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A sibling explains how recognition of the care his family provides for his brother can make things better
My twin brother has a rare, chronic condition called mucopolysaccharidosis II, also known as Hunter’s syndrome. Although my brother sees many medical specialists, he receives most of his care at home from family members. My parents and I assist him with daily activities, including eating, bathing, and toileting. We also provide therapy at home, which my brother has benefited from a great deal. Caring for my brother requires time and dedication. It can be challenging.
As my brother gets older and bigger, it is becoming harder to take care of him. Also, as my parents age, they struggle to fulfil their caregiving responsibilities. They have no day off.
The burden of care giving
Care giving comes with physical, emotional, and financial challenges. My brother requires constant supervision, so someone must always be with him. When my father goes to work and I go to school, my mother provides my brother’s care. Consequently, she does not have much time for other things such as self care, and she is often physically and emotionally exhausted. And because my parents must spend time helping my brother, they often do not have much time to spend with me. My story exemplifies how illness can affect an entire family. If my parents and I are not at our best, it is my brother’s health that suffers.
My brother is non-verbal so healthcare professionals must communicate and work with my family to make decisions regarding his care. However, many of my brother’s healthcare providers focus on his symptoms and do not consider my needs or those of my parents. They rarely ask us how we are doing as caregivers.
Although my brother’s health is the priority, my parents and I are responsible for giving the care that providers recommend. When providers focus on my brother’s symptoms and do not consider my family’s experiences, they can often give recommendations that are not feasible. At a recent appointment, my family was given a three page list of additional recommendations to follow, including more drugs to give my brother. My brother does not like taking his drugs and often becomes confused and angry when made to do so. This makes it difficult to provide care that adheres to all the doctors’ recommendations. When doctors do not inquire about our experiences as caregivers, they do not know about these struggles and can continue to give recommendations that are not helpful.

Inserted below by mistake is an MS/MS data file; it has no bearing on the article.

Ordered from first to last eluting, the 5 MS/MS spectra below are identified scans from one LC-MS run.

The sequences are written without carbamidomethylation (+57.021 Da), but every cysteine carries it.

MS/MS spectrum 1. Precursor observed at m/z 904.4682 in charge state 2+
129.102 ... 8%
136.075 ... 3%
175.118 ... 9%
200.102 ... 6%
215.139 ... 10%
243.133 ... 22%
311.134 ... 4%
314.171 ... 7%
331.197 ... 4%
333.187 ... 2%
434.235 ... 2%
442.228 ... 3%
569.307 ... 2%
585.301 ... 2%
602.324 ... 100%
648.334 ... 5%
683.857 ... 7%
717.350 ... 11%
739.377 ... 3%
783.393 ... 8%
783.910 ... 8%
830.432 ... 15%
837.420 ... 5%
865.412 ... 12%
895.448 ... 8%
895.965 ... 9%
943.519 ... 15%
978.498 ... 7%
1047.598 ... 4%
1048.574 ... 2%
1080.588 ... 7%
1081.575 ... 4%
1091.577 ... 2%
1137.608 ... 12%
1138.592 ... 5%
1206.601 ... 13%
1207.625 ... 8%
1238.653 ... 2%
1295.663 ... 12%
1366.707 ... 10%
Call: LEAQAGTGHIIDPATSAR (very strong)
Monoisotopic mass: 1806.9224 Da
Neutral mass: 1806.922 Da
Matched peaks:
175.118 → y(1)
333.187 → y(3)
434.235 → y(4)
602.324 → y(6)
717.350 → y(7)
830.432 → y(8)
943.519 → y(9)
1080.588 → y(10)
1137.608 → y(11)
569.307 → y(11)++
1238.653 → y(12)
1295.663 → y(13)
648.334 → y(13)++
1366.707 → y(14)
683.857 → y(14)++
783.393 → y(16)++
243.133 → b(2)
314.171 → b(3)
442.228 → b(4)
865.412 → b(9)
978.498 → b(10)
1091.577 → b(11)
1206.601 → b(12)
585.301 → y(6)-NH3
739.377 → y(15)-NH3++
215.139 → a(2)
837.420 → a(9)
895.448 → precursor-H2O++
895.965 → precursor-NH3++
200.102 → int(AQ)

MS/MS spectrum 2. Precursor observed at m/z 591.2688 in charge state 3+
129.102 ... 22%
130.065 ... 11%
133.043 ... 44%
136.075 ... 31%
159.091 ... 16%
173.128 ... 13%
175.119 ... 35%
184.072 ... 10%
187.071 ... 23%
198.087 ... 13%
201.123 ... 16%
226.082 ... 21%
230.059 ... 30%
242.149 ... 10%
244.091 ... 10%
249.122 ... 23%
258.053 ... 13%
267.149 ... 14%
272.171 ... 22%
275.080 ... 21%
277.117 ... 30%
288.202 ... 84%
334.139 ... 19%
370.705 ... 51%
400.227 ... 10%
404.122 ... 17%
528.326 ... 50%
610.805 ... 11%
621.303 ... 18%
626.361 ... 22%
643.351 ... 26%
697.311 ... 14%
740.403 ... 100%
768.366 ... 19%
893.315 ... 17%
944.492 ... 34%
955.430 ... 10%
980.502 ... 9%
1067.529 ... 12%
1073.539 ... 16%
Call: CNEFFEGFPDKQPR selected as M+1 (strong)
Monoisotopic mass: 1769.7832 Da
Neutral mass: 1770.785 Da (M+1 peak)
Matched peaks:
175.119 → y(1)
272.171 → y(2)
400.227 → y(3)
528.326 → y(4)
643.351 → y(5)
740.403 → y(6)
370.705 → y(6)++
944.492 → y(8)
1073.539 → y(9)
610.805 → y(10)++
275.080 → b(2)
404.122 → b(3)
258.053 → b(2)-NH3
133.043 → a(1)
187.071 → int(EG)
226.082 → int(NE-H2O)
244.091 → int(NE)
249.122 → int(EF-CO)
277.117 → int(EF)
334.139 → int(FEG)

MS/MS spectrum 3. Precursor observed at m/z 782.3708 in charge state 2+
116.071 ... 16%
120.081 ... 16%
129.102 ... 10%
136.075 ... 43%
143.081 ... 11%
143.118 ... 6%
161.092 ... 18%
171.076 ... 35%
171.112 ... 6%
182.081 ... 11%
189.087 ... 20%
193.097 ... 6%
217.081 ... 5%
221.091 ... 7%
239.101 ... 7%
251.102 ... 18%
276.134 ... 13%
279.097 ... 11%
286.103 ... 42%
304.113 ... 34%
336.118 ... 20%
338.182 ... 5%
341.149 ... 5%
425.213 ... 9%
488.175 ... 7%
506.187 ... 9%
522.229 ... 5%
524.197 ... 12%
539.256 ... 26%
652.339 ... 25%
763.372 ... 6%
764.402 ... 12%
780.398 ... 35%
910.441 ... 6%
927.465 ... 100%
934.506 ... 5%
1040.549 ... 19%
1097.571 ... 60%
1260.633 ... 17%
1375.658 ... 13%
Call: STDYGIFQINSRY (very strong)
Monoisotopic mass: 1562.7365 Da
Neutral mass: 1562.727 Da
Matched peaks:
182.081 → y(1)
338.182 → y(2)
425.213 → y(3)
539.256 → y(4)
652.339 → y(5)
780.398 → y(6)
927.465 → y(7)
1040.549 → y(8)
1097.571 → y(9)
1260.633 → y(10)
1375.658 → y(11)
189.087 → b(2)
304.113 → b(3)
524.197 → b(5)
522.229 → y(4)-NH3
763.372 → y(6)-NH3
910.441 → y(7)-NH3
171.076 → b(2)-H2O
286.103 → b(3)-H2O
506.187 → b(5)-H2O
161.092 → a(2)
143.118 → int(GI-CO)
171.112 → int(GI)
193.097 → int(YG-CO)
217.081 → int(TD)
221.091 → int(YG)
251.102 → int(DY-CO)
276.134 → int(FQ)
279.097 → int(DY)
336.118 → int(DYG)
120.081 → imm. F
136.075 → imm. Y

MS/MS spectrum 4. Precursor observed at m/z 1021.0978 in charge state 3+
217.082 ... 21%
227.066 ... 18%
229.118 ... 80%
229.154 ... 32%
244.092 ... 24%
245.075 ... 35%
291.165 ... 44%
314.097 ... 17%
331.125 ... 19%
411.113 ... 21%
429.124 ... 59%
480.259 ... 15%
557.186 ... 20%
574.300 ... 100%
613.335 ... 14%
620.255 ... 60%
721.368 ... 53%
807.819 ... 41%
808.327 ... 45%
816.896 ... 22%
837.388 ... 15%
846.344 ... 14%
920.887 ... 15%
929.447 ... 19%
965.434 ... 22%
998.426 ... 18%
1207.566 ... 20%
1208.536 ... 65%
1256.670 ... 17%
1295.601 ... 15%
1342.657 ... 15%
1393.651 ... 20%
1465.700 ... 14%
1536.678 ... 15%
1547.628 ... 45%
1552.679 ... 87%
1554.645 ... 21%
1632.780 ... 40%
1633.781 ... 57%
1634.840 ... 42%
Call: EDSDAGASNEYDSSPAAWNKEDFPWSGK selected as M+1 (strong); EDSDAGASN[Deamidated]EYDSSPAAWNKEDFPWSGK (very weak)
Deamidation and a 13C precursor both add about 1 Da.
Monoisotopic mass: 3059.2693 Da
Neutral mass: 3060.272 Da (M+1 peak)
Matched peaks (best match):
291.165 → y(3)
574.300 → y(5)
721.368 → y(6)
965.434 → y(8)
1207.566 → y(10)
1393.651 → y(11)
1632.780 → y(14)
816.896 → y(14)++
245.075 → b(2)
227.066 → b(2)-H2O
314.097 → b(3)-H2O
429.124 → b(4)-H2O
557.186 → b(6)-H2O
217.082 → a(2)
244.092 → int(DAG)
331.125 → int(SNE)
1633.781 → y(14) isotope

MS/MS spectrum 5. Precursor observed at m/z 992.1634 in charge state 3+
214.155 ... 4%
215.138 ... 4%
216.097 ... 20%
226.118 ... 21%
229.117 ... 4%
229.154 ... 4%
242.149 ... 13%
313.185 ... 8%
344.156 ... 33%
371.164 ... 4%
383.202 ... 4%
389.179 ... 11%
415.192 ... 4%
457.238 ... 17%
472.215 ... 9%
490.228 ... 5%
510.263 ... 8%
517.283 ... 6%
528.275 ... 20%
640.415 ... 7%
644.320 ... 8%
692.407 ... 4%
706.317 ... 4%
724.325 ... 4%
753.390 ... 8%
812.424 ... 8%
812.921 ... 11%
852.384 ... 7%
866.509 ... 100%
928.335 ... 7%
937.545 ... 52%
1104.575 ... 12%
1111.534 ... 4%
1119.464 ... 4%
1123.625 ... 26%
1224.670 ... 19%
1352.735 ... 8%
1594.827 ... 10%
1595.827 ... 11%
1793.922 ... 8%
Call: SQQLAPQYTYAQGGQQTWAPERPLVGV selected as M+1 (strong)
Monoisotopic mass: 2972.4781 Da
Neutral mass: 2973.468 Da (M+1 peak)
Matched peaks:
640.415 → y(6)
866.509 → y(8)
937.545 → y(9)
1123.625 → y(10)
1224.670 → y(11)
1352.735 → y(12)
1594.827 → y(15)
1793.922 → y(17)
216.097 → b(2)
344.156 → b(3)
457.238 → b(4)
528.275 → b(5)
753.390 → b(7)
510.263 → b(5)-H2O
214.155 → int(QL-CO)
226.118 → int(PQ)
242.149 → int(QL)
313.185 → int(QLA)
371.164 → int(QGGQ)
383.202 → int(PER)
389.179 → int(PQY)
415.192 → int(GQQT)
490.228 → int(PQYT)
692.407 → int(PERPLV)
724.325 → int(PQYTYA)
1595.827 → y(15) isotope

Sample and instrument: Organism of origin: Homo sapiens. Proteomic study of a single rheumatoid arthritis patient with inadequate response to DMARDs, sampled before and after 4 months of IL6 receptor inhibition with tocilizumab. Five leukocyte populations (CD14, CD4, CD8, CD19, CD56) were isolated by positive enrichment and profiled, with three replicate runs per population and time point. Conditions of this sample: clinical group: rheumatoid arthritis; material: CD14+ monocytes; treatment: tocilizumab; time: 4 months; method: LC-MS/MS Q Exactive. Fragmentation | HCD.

A lack of consideration of my family’s needs harms our ability to provide effective care for my brother. It would help if medical providers engaged in shared decision making that includes the entire family when providing treatment to patients.
What insight does this article offer you into care giving as a family, and the role of siblings?
To what extent, and how do you involve siblings in discussions about care and health plans? How could you do this more effectively?
When creating or adapting plans for a person’s care, how could you better explore whether family caregivers are able to carry out added suggestions?
How do you usually offer support to caregivers? What resources can you direct them to? What other resources might be available to you?
Is there anything else you may think about or act on differently having read this article? What understanding does this article offer you into care giving, and the role of siblings?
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